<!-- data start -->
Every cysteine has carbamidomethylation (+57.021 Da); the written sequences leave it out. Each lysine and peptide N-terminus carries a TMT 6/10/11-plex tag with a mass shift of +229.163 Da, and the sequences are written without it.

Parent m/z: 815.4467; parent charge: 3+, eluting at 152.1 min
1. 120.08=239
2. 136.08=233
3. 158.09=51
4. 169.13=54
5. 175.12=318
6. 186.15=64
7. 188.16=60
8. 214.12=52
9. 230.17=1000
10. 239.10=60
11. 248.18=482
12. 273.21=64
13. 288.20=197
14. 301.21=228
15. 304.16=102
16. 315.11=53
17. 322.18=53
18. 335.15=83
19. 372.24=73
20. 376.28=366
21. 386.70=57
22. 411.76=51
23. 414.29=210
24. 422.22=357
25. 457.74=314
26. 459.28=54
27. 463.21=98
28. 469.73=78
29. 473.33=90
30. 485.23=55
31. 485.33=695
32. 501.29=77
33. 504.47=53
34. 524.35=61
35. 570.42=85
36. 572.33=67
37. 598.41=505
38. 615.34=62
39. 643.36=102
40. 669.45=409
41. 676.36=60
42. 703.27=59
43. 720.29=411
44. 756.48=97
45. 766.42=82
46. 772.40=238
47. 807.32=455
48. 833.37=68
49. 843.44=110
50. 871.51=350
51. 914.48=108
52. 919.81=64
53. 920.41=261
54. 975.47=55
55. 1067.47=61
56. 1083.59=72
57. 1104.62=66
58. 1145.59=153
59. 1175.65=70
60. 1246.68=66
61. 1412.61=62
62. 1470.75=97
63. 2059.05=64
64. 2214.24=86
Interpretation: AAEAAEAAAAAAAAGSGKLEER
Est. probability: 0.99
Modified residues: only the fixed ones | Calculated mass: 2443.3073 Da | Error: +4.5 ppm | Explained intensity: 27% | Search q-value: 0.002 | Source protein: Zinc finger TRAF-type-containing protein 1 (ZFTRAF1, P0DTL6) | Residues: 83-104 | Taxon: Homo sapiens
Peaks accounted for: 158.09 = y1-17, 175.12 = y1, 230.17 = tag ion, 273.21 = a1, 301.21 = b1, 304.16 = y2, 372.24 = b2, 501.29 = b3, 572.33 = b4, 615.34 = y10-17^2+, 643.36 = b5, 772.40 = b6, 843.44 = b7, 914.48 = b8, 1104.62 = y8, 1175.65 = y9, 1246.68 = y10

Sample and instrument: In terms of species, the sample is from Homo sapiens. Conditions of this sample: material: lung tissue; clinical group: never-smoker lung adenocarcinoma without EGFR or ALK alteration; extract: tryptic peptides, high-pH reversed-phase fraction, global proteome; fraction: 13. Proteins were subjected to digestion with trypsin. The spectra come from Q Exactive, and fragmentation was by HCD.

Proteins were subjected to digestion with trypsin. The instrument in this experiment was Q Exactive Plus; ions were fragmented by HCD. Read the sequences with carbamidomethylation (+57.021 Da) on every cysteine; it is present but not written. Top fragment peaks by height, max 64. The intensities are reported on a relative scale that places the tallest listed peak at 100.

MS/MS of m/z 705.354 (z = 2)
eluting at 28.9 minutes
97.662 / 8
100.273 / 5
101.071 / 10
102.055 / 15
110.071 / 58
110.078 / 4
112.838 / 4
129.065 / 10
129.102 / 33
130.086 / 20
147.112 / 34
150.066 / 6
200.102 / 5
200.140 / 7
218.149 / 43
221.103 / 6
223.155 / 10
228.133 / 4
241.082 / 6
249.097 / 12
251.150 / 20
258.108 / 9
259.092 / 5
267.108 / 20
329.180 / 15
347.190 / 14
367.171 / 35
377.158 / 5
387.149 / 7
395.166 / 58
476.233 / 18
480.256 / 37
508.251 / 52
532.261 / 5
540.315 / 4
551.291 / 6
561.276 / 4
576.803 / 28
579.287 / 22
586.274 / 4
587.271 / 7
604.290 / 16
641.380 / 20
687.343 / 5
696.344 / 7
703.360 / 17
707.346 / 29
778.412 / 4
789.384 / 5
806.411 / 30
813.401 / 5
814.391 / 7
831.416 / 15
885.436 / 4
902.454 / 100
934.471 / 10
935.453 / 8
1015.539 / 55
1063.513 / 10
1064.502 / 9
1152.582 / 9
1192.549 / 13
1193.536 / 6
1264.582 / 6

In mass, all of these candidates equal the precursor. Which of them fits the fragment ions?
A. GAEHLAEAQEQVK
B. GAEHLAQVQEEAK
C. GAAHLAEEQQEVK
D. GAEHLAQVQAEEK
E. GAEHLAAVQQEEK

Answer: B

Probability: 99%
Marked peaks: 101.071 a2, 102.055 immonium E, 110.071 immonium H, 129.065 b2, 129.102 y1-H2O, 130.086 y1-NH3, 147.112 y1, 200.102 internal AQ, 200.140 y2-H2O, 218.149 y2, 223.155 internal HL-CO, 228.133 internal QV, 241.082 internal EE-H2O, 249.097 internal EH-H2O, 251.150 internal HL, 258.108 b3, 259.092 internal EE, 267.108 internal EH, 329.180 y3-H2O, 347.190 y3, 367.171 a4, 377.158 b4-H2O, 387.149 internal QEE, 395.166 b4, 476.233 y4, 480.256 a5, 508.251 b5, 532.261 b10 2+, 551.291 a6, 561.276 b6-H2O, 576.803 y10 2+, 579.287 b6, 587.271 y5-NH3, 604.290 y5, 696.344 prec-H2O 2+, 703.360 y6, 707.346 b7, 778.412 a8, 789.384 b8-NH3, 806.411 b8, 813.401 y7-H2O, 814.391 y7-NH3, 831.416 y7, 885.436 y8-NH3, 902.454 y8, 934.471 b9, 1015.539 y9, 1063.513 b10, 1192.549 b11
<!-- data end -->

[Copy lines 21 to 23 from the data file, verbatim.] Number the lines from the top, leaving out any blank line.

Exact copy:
19. 372.24=73
20. 376.28=366
21. 386.70=57